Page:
LOGIN TO YOUR ACCOUNT

Username
Password
Remember Me
Or use your Academic/Social account:

CREATE AN ACCOUNT

Or use your Academic/Social account:

Congratulations!

You have just completed your registration at OpenAire.

Before you can login to the site, you will need to activate your account. An e-mail will be sent to you with the proper instructions.

Important!

Please note that this site is currently undergoing Beta testing.
Any new content you create is not guaranteed to be present to the final version of the site upon release.

Thank you for your patience,
OpenAire Dev Team.

Close This Message

CREATE AN ACCOUNT

Name:
Username:
Password:
Verify Password:
E-mail:
Verify E-mail:
*All Fields Are Required.
Please Verify You Are Human:
fbtwitterlinkedinvimeoflicker grey 14rssslideshare1
Lord, P; Willis, T; Carder, P; West, R; Foy, RC (2016)
Publisher: Oxford University Press
Languages: English
Types: Article
Subjects:
Background: Recruitment of representative samples in primary care research is essential to ensure high-quality, generalisable results. This is particularly important for research using routinely recorded patient data to examine the delivery of care. Yet little is known about how different recruitment strategies influence the characteristics of the practices included in research. We describe three approaches for recruiting practices to data sharing studies, examining differences in recruitment levels and practice representativeness. Method: We examined three studies that included varying populations of practices from West Yorkshire, UK. All used anonymised patient data to explore aspects of clinical practice. Recruitment strategies were ‘opt-in’, ‘mixed opt-in and opt-out’, and ‘opt-out’. We compared aggregated practice data between recruited and not-recruited practices for practice list size, deprivation, chronic disease management, patient experience and rates of unplanned hospital admission. Results: The opt-out strategy had the highest recruitment (80%), followed by mixed (70%), and opt-in (58%). Practices opting-in were larger (median 7153 vs. 4722 patients, p=0.03) than practices that declined to opt-in. Practices recruited by mixed approach were larger (median 7091 vs. 5857 patients, p=0.04) and had differences in the clinical quality measure (58.4% vs 53.9% of diabetic patients with HbA1c <=59mmol/mol, p<0.01). We found no differences between practices recruited and not-recruited using the opt-out strategy for any demographic or quality-of-care measures. Conclusion: Opt-out recruitment appears to be a relatively efficient approach to ensuring participation of typical general practices. Researchers should, with appropriate ethical safeguards, consider opt-out recruitment of practices for studies involving anonymised patient data sharing.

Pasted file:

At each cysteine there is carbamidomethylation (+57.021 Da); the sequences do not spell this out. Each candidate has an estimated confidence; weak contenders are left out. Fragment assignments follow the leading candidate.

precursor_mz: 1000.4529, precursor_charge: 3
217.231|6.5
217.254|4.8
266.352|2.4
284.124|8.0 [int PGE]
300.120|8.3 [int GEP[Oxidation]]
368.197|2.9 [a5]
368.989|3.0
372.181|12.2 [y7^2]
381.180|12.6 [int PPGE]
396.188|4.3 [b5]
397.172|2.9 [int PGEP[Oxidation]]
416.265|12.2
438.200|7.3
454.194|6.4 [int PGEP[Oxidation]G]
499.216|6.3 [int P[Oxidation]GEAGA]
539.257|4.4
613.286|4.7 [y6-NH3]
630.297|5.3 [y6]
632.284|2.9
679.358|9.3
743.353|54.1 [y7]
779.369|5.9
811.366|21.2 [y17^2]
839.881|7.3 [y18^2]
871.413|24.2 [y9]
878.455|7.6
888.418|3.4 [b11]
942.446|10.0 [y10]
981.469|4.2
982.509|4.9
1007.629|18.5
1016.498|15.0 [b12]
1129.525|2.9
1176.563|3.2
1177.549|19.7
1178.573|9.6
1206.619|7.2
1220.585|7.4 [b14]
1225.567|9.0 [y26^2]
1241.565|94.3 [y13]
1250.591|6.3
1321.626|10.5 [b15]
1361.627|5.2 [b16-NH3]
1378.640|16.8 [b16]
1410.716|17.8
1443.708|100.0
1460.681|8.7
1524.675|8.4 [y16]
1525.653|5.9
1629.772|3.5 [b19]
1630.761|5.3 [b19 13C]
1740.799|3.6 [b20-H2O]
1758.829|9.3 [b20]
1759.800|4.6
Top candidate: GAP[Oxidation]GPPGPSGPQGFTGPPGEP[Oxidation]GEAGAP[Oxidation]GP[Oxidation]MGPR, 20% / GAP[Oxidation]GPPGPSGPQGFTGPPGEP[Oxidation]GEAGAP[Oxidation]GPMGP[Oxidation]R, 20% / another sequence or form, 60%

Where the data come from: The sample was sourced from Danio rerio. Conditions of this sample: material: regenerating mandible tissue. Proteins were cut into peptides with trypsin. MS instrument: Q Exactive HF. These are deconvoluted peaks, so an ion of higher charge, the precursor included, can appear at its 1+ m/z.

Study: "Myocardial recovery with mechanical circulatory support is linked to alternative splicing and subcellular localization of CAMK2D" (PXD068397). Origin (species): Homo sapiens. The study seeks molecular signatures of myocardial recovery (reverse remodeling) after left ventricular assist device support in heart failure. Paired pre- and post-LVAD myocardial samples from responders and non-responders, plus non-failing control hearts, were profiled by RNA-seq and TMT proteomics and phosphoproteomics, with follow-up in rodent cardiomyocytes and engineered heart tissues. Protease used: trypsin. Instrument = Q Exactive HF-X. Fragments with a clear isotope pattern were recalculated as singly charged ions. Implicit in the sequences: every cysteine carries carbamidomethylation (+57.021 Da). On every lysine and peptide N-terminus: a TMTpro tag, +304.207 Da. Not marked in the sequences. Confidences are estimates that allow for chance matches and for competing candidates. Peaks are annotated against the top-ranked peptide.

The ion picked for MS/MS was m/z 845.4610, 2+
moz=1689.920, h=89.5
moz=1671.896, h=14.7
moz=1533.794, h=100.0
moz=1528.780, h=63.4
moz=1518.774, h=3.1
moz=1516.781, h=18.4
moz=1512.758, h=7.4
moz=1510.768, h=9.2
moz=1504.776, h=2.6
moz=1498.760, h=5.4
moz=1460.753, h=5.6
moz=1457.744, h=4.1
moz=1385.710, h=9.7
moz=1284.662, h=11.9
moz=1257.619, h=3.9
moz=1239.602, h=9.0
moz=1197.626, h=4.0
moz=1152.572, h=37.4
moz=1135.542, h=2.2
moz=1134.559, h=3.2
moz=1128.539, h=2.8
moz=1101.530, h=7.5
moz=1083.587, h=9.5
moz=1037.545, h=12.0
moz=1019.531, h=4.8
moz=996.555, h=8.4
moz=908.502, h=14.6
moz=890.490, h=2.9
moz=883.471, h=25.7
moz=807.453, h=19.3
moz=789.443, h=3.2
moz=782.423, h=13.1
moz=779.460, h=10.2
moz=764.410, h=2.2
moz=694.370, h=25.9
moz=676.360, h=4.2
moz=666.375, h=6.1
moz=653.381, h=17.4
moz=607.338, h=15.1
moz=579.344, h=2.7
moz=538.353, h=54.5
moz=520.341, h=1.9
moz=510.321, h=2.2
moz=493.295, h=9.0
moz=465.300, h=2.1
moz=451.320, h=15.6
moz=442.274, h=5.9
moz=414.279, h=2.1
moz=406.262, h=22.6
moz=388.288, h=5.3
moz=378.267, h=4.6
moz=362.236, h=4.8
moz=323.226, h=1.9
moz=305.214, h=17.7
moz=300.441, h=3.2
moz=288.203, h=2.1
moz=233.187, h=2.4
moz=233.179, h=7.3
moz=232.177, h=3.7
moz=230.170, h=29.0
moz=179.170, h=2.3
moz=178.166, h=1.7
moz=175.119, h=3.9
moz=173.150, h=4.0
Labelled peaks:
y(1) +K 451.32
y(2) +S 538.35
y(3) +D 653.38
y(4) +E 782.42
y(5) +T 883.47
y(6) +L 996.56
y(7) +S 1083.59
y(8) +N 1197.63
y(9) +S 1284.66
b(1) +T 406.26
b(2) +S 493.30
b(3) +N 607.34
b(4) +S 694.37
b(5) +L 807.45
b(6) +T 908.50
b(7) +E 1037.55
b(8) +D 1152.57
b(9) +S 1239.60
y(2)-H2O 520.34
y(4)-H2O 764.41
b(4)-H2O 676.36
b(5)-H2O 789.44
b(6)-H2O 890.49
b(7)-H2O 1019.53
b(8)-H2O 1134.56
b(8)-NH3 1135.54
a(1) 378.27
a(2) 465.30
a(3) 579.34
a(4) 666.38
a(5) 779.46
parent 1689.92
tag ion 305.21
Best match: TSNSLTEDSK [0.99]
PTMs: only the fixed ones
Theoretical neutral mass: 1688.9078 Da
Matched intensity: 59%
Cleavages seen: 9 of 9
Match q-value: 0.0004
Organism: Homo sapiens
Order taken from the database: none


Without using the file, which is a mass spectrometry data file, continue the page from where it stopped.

• No references.
  • No related research data.
  • No similar publications.

Share - Bookmark

Cite this article